In the early 1980s, researchers found that ribozymes -- RNA enzymes -- act as catalysts. It was evidence that RNA can be both the blueprints and the chemical catalysts that put those blueprints into action. This finding led to the “RNA World” hypothesis, which posits that RNA alone triggered the rise of life from a sea of molecules.

But for the hypothesis to be correct, ancient RNA catalysts would have had to copy multiple sets of RNA blueprints nearly as accurately as do modern-day enzymes. That's a hard sell; scientists calculate that it would take much longer than the age of the universe for randomly generated RNA molecules to evolve sufficiently to achieve the modern level of sophistication. Given Earth's age of 4.5 billion years, living systems run entirely by RNA could not have reproduced and evolved either fast or accurately enough to give rise to the vast biological complexity on Earth today.

“The RNA world hypothesis is extremely unlikely,” said Carter. “It would take forever.”

Moreover, there's no proof that such ribozymes even existed billions of years ago. To buttress the RNA World hypothesis, scientists use 21st century technology to create ribozymes that serve as catalysts. “But most of those synthetic ribozymes,” Carter said, “bear little resemblance to anything anyone has ever isolated from a living system.”

Carter, who has been an expert in ancient biochemistry for four decades, took a different approach. His experiments are deeply embedded in consensus biology.

Our genetic code is translated by two super-families of modern-day enzymes. Carter's research team created and superimposed digital three-dimensional versions of the two super-families to see how their structures aligned. Carter found that all the enzymes have virtually identical cores that can be extracted to produce “molecular fossils” he calls Urzymes -- Ur meaning earliest or original. The other parts, he said, are variations that were introduced later, as evolution unfolded.

These two Urzymes are as close as scientists have gotten to the actual ancient enzymes that would have populated Earth billions of years ago.

“Once we identified the core part of the enzyme, we cloned it and expressed it,” Carter said. “Then we wanted to see if we could stabilize it and determine if it had any biochemical activity.” They could and it did.

Both Urzymes are very good at accelerating the two reactions necessary to translate the genetic code.

“Our results suggest that there were very active protein enzymes very early in the generation of life, before there were organisms,” Carter said. “And those enzymes were very much like the Urzymes we've made.”

The finding also suggests that Urzymes evolved from even simpler ancestors -- tiny proteins called peptides. And over time those peptides co-evolved with RNA to give rise to more complex life forms.

In this “Peptide-RNA World” scenario, RNA would have contained the instructions for life while peptides would have accelerated key chemical reactions to carry out those instructions.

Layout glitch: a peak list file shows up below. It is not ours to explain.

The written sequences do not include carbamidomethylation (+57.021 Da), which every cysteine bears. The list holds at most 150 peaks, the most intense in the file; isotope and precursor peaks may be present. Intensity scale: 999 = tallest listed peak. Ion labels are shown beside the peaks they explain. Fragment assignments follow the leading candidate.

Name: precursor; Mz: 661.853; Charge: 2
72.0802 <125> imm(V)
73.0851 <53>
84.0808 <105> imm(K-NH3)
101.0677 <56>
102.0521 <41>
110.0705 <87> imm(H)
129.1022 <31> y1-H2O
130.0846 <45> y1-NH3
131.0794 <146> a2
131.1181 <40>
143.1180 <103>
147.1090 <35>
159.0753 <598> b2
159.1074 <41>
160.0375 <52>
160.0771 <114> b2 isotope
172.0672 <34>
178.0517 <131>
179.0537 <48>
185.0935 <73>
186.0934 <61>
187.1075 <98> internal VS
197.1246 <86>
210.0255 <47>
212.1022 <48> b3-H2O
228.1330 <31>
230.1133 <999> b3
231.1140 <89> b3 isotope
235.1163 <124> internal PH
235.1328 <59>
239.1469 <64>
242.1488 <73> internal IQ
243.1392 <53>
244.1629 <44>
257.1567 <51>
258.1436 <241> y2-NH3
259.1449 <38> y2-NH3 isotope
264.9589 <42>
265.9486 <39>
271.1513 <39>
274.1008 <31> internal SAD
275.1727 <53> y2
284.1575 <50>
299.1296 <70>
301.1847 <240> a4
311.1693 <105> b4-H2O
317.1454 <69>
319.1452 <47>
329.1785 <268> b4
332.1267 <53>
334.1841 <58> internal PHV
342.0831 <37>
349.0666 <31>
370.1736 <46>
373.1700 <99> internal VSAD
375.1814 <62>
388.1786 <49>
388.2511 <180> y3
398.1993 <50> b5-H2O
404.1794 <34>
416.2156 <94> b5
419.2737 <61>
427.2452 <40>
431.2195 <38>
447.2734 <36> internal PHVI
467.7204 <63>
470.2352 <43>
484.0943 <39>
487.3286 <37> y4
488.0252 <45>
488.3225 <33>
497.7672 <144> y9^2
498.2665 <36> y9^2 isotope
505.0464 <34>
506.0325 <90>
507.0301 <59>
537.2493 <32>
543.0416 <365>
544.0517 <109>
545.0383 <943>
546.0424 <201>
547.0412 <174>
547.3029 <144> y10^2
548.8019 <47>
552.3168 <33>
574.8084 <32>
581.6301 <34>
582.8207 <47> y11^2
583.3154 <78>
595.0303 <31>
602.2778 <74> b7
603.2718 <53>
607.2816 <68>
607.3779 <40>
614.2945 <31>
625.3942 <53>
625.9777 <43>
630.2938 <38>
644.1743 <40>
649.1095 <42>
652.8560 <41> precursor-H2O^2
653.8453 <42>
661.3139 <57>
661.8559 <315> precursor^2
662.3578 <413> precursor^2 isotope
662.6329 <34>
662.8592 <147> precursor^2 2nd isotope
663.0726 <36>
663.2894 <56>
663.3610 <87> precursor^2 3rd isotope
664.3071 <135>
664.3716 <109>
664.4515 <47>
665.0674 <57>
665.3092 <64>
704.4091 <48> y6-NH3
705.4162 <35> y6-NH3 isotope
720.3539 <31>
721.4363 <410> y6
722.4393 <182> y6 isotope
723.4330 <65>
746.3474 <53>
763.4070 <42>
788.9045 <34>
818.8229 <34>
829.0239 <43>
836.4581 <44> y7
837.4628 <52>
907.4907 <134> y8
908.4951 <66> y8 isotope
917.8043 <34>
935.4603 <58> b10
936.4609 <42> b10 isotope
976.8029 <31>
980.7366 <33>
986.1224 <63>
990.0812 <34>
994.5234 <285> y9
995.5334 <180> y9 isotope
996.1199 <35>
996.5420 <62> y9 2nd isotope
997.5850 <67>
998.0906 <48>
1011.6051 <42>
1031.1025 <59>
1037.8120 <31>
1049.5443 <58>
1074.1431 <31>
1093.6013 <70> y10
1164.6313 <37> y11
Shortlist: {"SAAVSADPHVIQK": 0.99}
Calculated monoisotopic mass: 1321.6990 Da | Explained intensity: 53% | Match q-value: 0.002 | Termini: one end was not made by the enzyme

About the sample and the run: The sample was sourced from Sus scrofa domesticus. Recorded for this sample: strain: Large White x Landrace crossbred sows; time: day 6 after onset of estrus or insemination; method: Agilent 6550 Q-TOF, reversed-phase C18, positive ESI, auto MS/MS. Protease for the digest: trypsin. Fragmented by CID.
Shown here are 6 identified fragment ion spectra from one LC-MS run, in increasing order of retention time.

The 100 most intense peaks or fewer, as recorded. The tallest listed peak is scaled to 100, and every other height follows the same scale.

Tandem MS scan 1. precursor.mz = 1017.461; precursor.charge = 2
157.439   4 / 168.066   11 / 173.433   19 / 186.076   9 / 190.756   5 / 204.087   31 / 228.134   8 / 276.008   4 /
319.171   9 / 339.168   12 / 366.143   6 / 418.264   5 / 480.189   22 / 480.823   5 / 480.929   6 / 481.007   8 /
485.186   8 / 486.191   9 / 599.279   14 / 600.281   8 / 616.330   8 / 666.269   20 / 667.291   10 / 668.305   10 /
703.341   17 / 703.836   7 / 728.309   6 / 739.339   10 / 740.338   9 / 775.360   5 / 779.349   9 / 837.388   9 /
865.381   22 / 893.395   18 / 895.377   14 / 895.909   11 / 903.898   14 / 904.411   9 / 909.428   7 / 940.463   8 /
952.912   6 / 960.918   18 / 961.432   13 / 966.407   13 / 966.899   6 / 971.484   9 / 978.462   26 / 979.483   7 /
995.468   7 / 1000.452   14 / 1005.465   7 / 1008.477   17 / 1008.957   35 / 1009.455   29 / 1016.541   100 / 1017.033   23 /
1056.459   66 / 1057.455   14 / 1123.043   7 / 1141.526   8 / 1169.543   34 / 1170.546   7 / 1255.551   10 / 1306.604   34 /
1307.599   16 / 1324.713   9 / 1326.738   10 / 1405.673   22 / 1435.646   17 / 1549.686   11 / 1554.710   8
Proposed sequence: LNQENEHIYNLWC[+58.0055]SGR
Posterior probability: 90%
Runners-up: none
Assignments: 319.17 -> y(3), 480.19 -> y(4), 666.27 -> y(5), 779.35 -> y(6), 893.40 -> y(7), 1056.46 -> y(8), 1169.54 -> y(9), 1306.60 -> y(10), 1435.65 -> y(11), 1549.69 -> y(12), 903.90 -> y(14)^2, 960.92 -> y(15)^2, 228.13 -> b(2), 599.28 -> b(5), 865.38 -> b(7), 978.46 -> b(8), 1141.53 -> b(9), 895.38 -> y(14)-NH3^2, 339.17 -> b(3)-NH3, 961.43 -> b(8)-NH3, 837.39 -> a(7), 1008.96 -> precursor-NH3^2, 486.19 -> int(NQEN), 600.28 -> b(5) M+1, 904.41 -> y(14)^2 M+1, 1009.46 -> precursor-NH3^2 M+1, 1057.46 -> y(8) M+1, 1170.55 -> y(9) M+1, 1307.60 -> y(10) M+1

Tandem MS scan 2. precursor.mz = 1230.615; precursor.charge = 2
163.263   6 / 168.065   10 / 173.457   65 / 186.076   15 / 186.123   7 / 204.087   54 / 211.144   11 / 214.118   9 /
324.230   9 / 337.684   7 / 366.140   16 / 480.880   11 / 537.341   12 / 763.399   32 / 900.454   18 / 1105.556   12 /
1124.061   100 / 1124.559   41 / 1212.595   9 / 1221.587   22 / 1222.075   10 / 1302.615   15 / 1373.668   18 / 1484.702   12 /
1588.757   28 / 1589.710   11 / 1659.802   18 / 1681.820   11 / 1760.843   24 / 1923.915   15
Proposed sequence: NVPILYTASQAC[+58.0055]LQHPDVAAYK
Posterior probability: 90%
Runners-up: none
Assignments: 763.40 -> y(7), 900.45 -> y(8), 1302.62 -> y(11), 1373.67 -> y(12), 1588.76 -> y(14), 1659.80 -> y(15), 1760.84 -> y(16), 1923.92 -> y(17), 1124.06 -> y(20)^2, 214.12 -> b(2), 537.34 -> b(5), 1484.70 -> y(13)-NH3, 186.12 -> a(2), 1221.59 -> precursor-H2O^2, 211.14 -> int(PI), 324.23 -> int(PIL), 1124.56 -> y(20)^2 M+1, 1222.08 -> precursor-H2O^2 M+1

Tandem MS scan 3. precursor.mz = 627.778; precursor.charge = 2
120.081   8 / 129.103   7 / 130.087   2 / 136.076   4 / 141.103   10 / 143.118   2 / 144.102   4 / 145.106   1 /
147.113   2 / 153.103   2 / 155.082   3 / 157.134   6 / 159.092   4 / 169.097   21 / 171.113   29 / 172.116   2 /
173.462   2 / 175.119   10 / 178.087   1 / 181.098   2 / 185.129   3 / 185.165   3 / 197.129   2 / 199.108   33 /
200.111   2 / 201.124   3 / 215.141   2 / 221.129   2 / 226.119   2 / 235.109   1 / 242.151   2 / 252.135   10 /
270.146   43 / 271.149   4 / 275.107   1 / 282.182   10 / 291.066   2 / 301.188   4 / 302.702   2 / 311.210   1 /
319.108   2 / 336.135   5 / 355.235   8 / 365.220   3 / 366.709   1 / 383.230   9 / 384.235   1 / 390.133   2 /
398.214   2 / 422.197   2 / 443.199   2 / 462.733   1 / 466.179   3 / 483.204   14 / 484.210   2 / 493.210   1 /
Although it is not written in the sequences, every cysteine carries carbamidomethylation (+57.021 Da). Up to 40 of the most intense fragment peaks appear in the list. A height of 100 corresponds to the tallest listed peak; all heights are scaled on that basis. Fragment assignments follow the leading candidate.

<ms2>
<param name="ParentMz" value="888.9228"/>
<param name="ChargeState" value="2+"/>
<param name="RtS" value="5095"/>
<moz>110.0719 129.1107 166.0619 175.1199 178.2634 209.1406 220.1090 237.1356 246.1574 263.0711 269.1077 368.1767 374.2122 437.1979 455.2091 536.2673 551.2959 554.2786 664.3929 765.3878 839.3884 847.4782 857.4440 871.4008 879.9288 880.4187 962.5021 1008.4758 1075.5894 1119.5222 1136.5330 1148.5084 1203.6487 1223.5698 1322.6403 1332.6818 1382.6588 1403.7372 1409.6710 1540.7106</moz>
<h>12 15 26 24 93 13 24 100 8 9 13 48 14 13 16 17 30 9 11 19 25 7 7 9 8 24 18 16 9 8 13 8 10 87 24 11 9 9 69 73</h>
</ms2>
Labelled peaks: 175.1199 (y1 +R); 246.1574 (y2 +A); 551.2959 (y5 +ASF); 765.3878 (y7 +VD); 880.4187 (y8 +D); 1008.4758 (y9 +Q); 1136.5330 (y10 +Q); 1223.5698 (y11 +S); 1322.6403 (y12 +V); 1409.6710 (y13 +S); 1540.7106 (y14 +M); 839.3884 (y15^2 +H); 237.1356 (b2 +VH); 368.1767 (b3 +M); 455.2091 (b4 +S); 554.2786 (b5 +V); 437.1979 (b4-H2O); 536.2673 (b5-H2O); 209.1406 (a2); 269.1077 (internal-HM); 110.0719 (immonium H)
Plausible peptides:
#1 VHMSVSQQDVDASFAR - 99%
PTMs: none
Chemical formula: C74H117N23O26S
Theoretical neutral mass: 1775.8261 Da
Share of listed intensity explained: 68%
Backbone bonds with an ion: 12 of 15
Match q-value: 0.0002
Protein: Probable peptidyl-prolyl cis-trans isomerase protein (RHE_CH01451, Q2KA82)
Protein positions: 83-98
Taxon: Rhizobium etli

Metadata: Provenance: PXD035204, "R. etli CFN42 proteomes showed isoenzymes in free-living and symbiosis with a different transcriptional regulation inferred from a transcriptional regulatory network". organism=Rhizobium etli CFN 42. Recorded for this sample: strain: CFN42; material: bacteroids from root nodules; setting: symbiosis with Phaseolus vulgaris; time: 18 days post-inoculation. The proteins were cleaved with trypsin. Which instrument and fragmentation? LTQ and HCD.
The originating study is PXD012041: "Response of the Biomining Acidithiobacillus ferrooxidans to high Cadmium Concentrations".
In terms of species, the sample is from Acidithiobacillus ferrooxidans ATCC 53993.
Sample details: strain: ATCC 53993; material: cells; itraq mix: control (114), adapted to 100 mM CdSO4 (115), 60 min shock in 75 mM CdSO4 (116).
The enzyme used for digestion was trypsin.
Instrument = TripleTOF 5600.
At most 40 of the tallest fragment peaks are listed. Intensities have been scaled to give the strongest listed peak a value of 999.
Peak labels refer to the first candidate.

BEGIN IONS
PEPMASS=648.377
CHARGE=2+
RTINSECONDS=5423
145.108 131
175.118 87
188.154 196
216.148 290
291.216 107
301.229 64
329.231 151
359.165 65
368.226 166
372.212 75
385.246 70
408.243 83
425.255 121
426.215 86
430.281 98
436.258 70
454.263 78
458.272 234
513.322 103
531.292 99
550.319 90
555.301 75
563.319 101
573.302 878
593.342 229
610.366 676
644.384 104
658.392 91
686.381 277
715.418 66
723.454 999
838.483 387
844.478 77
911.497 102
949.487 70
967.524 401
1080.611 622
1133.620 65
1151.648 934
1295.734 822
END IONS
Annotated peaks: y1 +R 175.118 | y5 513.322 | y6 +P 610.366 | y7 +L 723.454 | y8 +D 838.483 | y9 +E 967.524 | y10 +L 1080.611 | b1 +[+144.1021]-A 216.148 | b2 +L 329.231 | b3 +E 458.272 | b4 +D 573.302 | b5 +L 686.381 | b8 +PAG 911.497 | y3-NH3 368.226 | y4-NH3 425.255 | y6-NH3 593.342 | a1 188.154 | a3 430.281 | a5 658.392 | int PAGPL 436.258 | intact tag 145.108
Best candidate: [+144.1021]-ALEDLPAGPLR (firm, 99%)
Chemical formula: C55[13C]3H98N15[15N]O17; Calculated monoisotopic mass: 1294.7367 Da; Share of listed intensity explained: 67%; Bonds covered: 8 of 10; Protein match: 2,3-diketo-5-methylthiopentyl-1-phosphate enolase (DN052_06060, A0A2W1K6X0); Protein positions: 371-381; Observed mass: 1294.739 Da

语法部分

Passage 1:

Dickens takes the stage

文章着名作家狄?斯,他?仅创作?很多诗歌,而且他把表演和诗歌结合,通过舞台表演的方式呈现。在表演的时候,与观众互动,并且成为?朋友,并且接受观众的建议。

Passage 2:

Fritz Pollard Beyond the Gridiron

FritzPollard是着名的足球运动员和教练,他退役后从事各种职业来促进美国黑人的职业发展。他做过作家,还做过黑人的经纪人,从事过税务?作等,并且推动其他黑人艺术的发展,在消除种族歧视方面作出巨大贡献,他认为这是足球事业的成功带来的成就。

Passage 3:

Why we still need mapmkers

讲的是随着科技的发展,对于制作地图的人的需求减少,但是只要掌握?合适的技术,就业机会还是比较广阔的。

以前地图制作对个人能?技术有较高要求,随着技术发展,人们可以快速定位,但是如果想要地图上?准确的信息,还是需要人实地考察的,使得信息?加准确化。

Passage 4:

The art of a cat's lap

讲的是,研究猫喝牛奶时舔舌头的频率。Smith发现猫?奶是从舌头下面流下去。于是开始研究猫的舐食?为,通过慢动作回放,得出结论:猫喝水的确是通过舌头下面流下去的。之后,MIT研究人员也证实?Smith的部分。

研究结果,同时提出猫的舐食?为的速度和准度也起到?很重要的作用。舔舐速度和受到的重?影响成反比。

数学部分

1. 整体情况

本次考试难度中等, 与OG 的前四套练习相接近, 低于 201701北美 (OG 8th) 和 201705北美/亚洲卷。 题目长度适中, 但是有少部分题目存在对细节的考察, 对表格和图像的相关问题提出了一定要求, 但是整体来时不能使用计算器的数学部分计算量不大。 此外, 再次考到boxplot(盒式图)。 总体来说, 整张试卷没有偏题和怪题。

2. 关于阅读和理解

本次考试的题干阅读难度较低, 考察容易混淆的数学表达 (倍数和比例等) 的应用题时, 题干描述相对常规, 对认真模考过历届真题的考生而言不困难。

3. 关于数学知识点

3.1 代数方面: 二元一次方程组 (equation solving) 在两个部分涉及均较多, 求解难度中等; 此外也考察了高次方程韦达定理(Vieta's Formulas)的应用; 多项式恒等与无穷解的关系; 根式方程(Root Equation)的求解, 考察了多次方程的上下约减。 没有考察二元方程解的个数 (number of solutions) 的问题, 复数 (complex number) 的相关计算, 以及一元二次方程判别式法的应用。

3.2 函数方面: 多道题目考察一次函数 (linear function) 应用题问题, 即斜率 (slope) 和截距 (intercept) 的实际意义 (而且是 x-intercept), 其他求解截距的题目可以直接读图得到答案; 一道题考察指数函数 (exponential function)的列式, 学生可以用代入数字的方式较快得到答案。 第4部分倒数第二题应用题通过了售卖商品求解最大收入的例子, 考察二次函数的顶点和最值 (vertex and extremum of quadratic function), 难度适中。

3.3 几何方面: 考察了圆弧中角度制 (degree) , 弧度制 (radian)之间的换算; 考察了相似三角形对应边比例的计算, 考察一次一次函数和对应的线性区域 (linear inequalities and area) 问题; 考察了三角形外角等于与它不相邻的两个内角和; 考察了球半径成本增长时, 体积, 面积的变化情况。

3.4 统计方面: 除了传统的中位数之外, 本次考试依然考察了样本估计(Sample Estimation), 重点考察的是抽样方式与抽样结果的适用范围。

4. 关于细节和细心

本次考试的很多题目都会有小陷阱, 典型的如题干中时间单位为 feet, 而问句形式为 inch等。 此外, 无计算器的 section 3 中也有一些简单的方程求解和代数题, 对考生的计算能力提出一定要求。

 

作文部分

本次考试作文考了2篇,亚博的考生普遍考的是第一篇。写作原文如下:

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整体说来,此次考试题目出都非常纯粹,阅读的考法与正常做题时情况类似,寻证题、主旨题都还是老套路的考核方式;语法常规的关于标点、内容过渡、句子结合等类型的题目都考到了,词汇题acquainted,considerate,consolidated.considerable,accumulate,sturdy、rough这些词汇不算特别难,所以相应的丢分率会下降。

根据江博教育考团的行程安排,学员们将在3月10日吃过早饭后,前往香港机场,办理乘机手续,并回到北京。舟车劳顿的学员们终于可以放下提着的那颗心,好好的休息一下。小博在此也期待着考生们的优异成绩。别急,成绩出来第一时间就给你们分享。